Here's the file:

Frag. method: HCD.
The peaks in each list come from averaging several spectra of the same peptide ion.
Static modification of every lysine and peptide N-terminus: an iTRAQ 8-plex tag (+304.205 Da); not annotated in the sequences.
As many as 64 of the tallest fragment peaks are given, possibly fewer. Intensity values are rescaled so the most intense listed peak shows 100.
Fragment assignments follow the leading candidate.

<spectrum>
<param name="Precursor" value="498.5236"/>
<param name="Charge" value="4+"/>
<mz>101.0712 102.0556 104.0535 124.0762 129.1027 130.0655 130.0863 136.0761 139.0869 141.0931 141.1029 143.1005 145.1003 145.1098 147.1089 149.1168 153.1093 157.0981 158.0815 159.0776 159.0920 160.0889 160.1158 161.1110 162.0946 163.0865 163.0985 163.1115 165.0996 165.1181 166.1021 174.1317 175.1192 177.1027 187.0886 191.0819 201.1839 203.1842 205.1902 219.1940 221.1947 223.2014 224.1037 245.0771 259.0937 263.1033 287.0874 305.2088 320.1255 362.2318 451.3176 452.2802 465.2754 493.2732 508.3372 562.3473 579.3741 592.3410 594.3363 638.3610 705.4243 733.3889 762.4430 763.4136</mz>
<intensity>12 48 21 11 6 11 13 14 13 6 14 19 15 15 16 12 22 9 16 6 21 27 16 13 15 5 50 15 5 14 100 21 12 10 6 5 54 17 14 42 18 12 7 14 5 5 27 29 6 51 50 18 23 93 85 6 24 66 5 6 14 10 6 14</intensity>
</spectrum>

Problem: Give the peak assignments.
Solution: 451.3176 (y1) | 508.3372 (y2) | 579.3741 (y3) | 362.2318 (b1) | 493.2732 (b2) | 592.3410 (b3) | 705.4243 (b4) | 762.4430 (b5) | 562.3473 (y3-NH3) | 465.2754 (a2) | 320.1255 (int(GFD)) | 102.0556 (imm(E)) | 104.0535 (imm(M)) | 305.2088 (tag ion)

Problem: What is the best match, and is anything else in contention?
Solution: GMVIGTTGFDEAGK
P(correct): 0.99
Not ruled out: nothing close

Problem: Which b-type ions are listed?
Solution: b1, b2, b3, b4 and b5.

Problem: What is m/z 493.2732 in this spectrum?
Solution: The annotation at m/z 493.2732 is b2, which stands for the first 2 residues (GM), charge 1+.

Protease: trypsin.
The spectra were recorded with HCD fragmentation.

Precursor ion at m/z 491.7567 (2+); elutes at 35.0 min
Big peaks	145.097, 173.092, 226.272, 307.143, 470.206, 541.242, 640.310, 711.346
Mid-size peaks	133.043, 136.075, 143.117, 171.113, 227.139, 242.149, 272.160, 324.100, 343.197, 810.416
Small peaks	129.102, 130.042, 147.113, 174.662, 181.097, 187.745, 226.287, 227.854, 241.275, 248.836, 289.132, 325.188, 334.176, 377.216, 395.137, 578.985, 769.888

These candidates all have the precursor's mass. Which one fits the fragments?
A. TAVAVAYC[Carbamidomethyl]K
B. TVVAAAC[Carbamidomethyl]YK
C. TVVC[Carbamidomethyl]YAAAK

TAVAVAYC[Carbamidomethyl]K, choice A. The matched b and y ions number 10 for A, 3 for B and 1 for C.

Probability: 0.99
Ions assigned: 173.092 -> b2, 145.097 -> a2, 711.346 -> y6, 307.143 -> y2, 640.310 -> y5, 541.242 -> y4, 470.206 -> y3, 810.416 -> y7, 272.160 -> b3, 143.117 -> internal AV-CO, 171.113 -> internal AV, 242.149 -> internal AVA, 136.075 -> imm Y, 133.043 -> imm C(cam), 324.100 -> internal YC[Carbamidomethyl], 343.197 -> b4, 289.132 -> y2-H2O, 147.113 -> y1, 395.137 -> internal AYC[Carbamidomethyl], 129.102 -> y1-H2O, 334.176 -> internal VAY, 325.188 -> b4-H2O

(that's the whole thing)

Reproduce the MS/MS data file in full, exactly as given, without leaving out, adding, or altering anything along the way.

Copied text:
Frag. method: HCD.
The peaks in each list come from averaging several spectra of the same peptide ion.
Static modification of every lysine and peptide N-terminus: an iTRAQ 8-plex tag (+304.205 Da); not annotated in the sequences.
As many as 64 of the tallest fragment peaks are given, possibly fewer. Intensity values are rescaled so the most intense listed peak shows 100.
Fragment assignments follow the leading candidate.

<spectrum>
<param name="Precursor" value="498.5236"/>
<param name="Charge" value="4+"/>
<mz>101.0712 102.0556 104.0535 124.0762 129.1027 130.0655 130.0863 136.0761 139.0869 141.0931 141.1029 143.1005 145.1003 145.1098 147.1089 149.1168 153.1093 157.0981 158.0815 159.0776 159.0920 160.0889 160.1158 161.1110 162.0946 163.0865 163.0985 163.1115 165.0996 165.1181 166.1021 174.1317 175.1192 177.1027 187.0886 191.0819 201.1839 203.1842 205.1902 219.1940 221.1947 223.2014 224.1037 245.0771 259.0937 263.1033 287.0874 305.2088 320.1255 362.2318 451.3176 452.2802 465.2754 493.2732 508.3372 562.3473 579.3741 592.3410 594.3363 638.3610 705.4243 733.3889 762.4430 763.4136</mz>
<intensity>12 48 21 11 6 11 13 14 13 6 14 19 15 15 16 12 22 9 16 6 21 27 16 13 15 5 50 15 5 14 100 21 12 10 6 5 54 17 14 42 18 12 7 14 5 5 27 29 6 51 50 18 23 93 85 6 24 66 5 6 14 10 6 14</intensity>
</spectrum>

Problem: Give the peak assignments.
Solution: 451.3176 (y1) | 508.3372 (y2) | 579.3741 (y3) | 362.2318 (b1) | 493.2732 (b2) | 592.3410 (b3) | 705.4243 (b4) | 762.4430 (b5) | 562.3473 (y3-NH3) | 465.2754 (a2) | 320.1255 (int(GFD)) | 102.0556 (imm(E)) | 104.0535 (imm(M)) | 305.2088 (tag ion)

Problem: What is the best match, and is anything else in contention?
Solution: GMVIGTTGFDEAGK
P(correct): 0.99
Not ruled out: nothing close

Problem: Which b-type ions are listed?
Solution: b1, b2, b3, b4 and b5.

Problem: What is m/z 493.2732 in this spectrum?
Solution: The annotation at m/z 493.2732 is b2, which stands for the first 2 residues (GM), charge 1+.

Protease: trypsin.
The spectra were recorded with HCD fragmentation.

Precursor ion at m/z 491.7567 (2+); elutes at 35.0 min
Big peaks	145.097, 173.092, 226.272, 307.143, 470.206, 541.242, 640.310, 711.346
Mid-size peaks	133.043, 136.075, 143.117, 171.113, 227.139, 242.149, 272.160, 324.100, 343.197, 810.416
Small peaks	129.102, 130.042, 147.113, 174.662, 181.097, 187.745, 226.287, 227.854, 241.275, 248.836, 289.132, 325.188, 334.176, 377.216, 395.137, 578.985, 769.888

These candidates all have the precursor's mass. Which one fits the fragments?
A. TAVAVAYC[Carbamidomethyl]K
B. TVVAAAC[Carbamidomethyl]YK
C. TVVC[Carbamidomethyl]YAAAK

TAVAVAYC[Carbamidomethyl]K, choice A. The matched b and y ions number 10 for A, 3 for B and 1 for C.

Probability: 0.99
Ions assigned: 173.092 -> b2, 145.097 -> a2, 711.346 -> y6, 307.143 -> y2, 640.310 -> y5, 541.242 -> y4, 470.206 -> y3, 810.416 -> y7, 272.160 -> b3, 143.117 -> internal AV-CO, 171.113 -> internal AV, 242.149 -> internal AVA, 136.075 -> imm Y, 133.043 -> imm C(cam), 324.100 -> internal YC[Carbamidomethyl], 343.197 -> b4, 289.132 -> y2-H2O, 147.113 -> y1, 395.137 -> internal AYC[Carbamidomethyl], 129.102 -> y1-H2O, 334.176 -> internal VAY, 325.188 -> b4-H2O